On Wednesday's AC360, CNN's Anderson Cooper tossed softball questions at openly-homosexual University of Michigan student body president Chris Armstrong, and labeled him "remarkably strong" in light of attacks he received online from a Michigan state official. Cooper also stated that Armstrong "hardly seems...[to have] a radical agenda," despite his support for gender-neutral housing.
The anchor, who led the 10 pm Eastern hour with the controversy between the college student and Michigan Assistant Attorney General Andrew Shirvell, has mentioned it on five out of seven of his programs since September 28. After playing clips from his interviews with Shirvell and his boss, Michigan Attorney General Mike Cox, Cooper continued with his pre-recorded interview with Armstrong. He began with a sympathetic question: "How are you holding up?" The CNN personality followed up by asking, "When you first heard that this blog had been set up- I mean, what did you think?"
Later in the segment, Cooper brought up the student body president's platform when he ran for office and brushed aside any concern about the most controversial issue:
COOPER: When I talked to this man, Mr. Shirvell, the assistant attorney general, he kept saying that you were a radical activist. So, I want to ask you about what your campaign was to get to be president of the student body at the University of Michigan. My understanding from my research was, you were talking about longer cafeteria hours. You were talking about gender-neutral housing, and I think maybe lower pay for- lower tuition costs- hardly seems like a radical agenda.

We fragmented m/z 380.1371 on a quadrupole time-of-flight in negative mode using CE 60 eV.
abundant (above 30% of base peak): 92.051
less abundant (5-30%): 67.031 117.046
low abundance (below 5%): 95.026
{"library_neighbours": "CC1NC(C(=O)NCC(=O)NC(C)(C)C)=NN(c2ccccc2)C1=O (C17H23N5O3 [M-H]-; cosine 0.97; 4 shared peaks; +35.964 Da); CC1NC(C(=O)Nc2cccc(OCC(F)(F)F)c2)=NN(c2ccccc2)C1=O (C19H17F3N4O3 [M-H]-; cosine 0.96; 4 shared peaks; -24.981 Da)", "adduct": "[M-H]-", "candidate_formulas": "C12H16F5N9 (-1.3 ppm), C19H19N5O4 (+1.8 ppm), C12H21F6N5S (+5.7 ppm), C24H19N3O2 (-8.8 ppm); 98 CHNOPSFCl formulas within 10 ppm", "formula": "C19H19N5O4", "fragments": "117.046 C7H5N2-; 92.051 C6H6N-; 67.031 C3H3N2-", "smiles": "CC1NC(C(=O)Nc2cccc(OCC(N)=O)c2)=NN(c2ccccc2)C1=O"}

Gender-neutral housing, where colleges allow students, regardless of sex, to live together, is a radical concept forwarded most often by leftist groups, particularly those involved in homosexual advocacy. CNN.com's December 10, 2009 article on a proposal at Columbia University to begin such housing quoted from a student who acknowledged that "it's really a proposal for students who are lesbian, gay, bisexual, and transgender to have the opportunity to live with a roommate they feel comfortable with." The CNN article also quoted from Jeffrey Chang, co-founder of The National Student Genderblind Campaign, "a grassroots organization that helps students and college administrators develop gender-neutral housing policies."
Chang was also quoted in an article by NYU's Arthur L. Carter Journalism Center as stating that his organization endorses "gender-neutral and LGBT-affirmative policies on college campuses" and that traditional student housing arrangements were "relics of an outdated past—a time when all students were assumed to be straight, transgender and queer identities were brushed aside, and friendships between men and women were less common."
During the last part of the interview, both Cooper and Armstrong put the controversy in the context of CNN's recent highlighting of bullying in schools as an issue, particularly in their spinning it to be a problem of conservatives persecuting homosexuals. The CNN anchor expressed his admiration for Armstrong as he concluded the segment: "Well, you're remarkably strong, and I appreciate you speaking."
The full transcript of Anderson Cooper's interview of Chris Armstrong from Wednesday's Anderson Cooper 360:
COOPER: Two former attorney generals, including Michigan Governor Jennifer Granholm, who used to be an attorney general, says Mike Cox has ample discretion to discipline or fire Andrew Shirvell. But neither Governor Granholm, Mr. Cox, or Andrew Shirvell would agree to come on the program tonight- only Chris Armstrong, and he came on, really, to talk not so much about himself, but about his concerns for all the young kids who have recently been committing suicide after being bullied. I spoke to Chris earlier tonight.
COOPER (from taped interview): How are you holding up?
CHRIS ARMSTRONG: I think- I have obviously been better. It's obviously been- like, a really big strain on- like, myself and my friends and family-
COOPER: Because this has been going on for months now.
ARMSTRONG: Yeah. Yeah, since March, and I think- like, what's been really great is that- like, the University of Michigan and- like, a lot of my friends and family have been- like, really supportive the entire way through.